Here are 15 gift ideas for the graphic designer in your life. Also check out the 2013 Gifts For Graphic Designers page, as well as my ever growing Pinterest board which currently has 185 cool gadgets, gizmos and design related items.
SoloShot2: An ingenious product that allows video camera operators to record themselves or others in motion, easily and fluidly. The subject being recorded simply wears a trackable arm-band which allows the camera to track and record all of their movements perfectly. Why didn’t I think of this?!
Structure Sensor: A mobile 3d scanner that attaches to an iPad and works alongside the ItSeez3D app. This device allows for realistic 3d models to be created via scanning of humans, toys or everyday objects. A similar product to consider is the iSense 3D Scanner.
Desk Feet Hammock: A great place to put your feet when your dog isn’t around. I don’t have a dog, but my cat would definitely claim this thing. None the less, I could see this being useful during those long stints at the computer (which is about every day for many of us). Similar item can be found here.
Zuta Pocket Printer: Finally, a printer that goes where you go and prints from your phone on any size paper. This has got to be one of the smartest products I’ve seen in a long time. Unfortunately it’s not yet on the market, but this Kickstarter funded product will be demoed for the first time at the 2015 Consumer Electronics Show in January.
Moleskin Planner: Even with handy organization apps like Wunderlist available, some folks still find it easier to write their to-do lists and appointments down in a traditional calendar planner. If you’re looking for an inexpensive gift idea for a graphic designer, you probably can’t go wrong with a good moleskine planner.
Passion Planner: Similar to the item above, yet this weekly based planner is quite unique in that it divides tasks into “personal” and “work”. It contains a variety of sections, including: a calendar, to do list, goal setting guide and journal.
Battery Box: A portable charging device made specifically for laptop computers. Apparently, this battery doesn’t actually “charge” the computer, but instead maintains its power (up to 12 hours for a MacBook Air. Great for anyone who prefers working from a park bench rather than fighting over an outlet at your local coffee shop. Starts shipping Dec. 19th 2014.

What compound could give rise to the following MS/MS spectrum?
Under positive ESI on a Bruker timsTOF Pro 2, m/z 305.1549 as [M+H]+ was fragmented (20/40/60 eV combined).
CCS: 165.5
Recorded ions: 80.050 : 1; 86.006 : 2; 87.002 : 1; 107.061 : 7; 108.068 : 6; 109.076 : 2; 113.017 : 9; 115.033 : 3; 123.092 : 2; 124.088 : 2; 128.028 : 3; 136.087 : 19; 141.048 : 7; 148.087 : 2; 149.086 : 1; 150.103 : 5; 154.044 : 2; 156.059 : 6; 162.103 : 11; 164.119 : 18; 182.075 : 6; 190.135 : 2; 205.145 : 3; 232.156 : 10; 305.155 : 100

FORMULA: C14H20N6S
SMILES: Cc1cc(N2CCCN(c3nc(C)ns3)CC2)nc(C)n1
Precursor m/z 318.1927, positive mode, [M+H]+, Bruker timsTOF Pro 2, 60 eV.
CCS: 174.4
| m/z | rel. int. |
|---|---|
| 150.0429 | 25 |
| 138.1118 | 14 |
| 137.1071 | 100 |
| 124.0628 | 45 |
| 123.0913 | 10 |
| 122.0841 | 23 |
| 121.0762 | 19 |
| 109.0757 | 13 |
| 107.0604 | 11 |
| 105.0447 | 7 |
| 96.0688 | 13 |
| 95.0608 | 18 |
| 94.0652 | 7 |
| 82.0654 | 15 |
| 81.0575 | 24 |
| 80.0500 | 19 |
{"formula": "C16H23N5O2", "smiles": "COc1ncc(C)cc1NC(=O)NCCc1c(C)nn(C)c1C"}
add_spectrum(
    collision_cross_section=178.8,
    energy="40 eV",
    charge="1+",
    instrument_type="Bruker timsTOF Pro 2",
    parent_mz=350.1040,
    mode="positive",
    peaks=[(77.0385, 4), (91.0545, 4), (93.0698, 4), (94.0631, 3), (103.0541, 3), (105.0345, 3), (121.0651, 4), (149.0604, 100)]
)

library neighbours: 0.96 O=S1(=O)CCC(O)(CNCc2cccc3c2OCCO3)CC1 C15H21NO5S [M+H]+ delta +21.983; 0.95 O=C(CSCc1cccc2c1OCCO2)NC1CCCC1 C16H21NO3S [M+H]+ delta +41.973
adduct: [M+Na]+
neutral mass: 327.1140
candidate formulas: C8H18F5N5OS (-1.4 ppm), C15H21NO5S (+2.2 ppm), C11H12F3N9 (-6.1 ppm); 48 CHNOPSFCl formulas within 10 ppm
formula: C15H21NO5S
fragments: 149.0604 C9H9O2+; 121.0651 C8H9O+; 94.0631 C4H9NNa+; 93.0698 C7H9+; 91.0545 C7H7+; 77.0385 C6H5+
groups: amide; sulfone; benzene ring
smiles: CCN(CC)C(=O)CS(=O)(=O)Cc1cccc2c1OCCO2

Camera Lens Mug: Most graphic designers also dabble in photography. Here’s an inexpensive gift that’s sure to please. A coffee/tea mug that looks just like a Canon camera lens.
Build Your Own Camera: This is one of the most original items I’ve come across this year. The Konstructor is a do-it-yourself 35mm camera kit…you basically build a camera from scratch…the same way you’d put together a children’s toy. For the $32 price tag, you can’t expect great picture quality, but that’s not the point. The ability to see how a camera works is the intended appeal.
10′ Power Charging Cable: Most laptops and tablets seem to come with very short charging cords…these tend to make for some awkward working positions when tethered to a wall outlet. An inexpensive purchase considering the freedom these longer cords provide. Amazon has a variety of these longer charging cables, for a variety of devices.
LimeFuel LP 200X: I just purchased one of these portable phone and tablet chargers and am liking it so far. Basically it’s just a battery that you juice up at home and bring with you to the park or wherever there isn’t access to a power outlet. Unlike the laptop charger above, this particular product is for usb devices only. And unlike many portable chargers, this one has a light that provides the exact % of power remaining.
Arco DeskBox: A wall shelf that converts into a functioning desk for your laptop, writing or sketching. I love this thing because it takes up far less space than a sit/stand desk, and it looks a hell of a lot better than any other wall based stand I’ve ever seen. Unfortunately it’s extremely overpriced ($1,800). Good I guess if you have money to throw around.
Dot Grid Book: made by the folks at Behance, this spiral bound perforated book of dotted graph paper is a must have for illustrators and logo designers especially. It’s way better than traditional graph paper because the grid is less intrusive (the dots are very subtle so they don’t interfere with your sketches and vision). Also, the paper texture is really nice and the spiral bound pages allow for a good flat surface to work with.
Creoly A5 Dot Grid Mini Book (6″ x 8″): Similar in price and function to the Dot Grid Book shown above, though this “mini” book comes with 4x the amount of pages that are much smaller in size. A less expensive option is the Rhodia Dot Grid Pad. The Rhodia pads aren’t quite as nice in that they’re not spiral bound and they don’t come with a nice cover, but the quality of paper used is quite impressive…and for $6.50, why not?
Tombow Brush Pen: Tombow offers inexpensive, high quality brush pens that make learning custom lettering and calligraphy a bit easier. I bought the WS-BH 150 (green square on them) brush pens a few months back…in just a couple of days I was able to achieve some pretty decent results with hand lettering. I highly recommend these pens.
Anti Fatigue Mat: I bought a sit stand work desk last year. My back feels better but my knees and feet hurt. So I bought this mat a couple days ago and it seems to be helping. It’s really soft, looks good, stays put on the floor and comes with a lifetime warrantee. Now I just have to keep my cats from using it as a scratch pad.
Thanks for reading. Shares and comments welcome.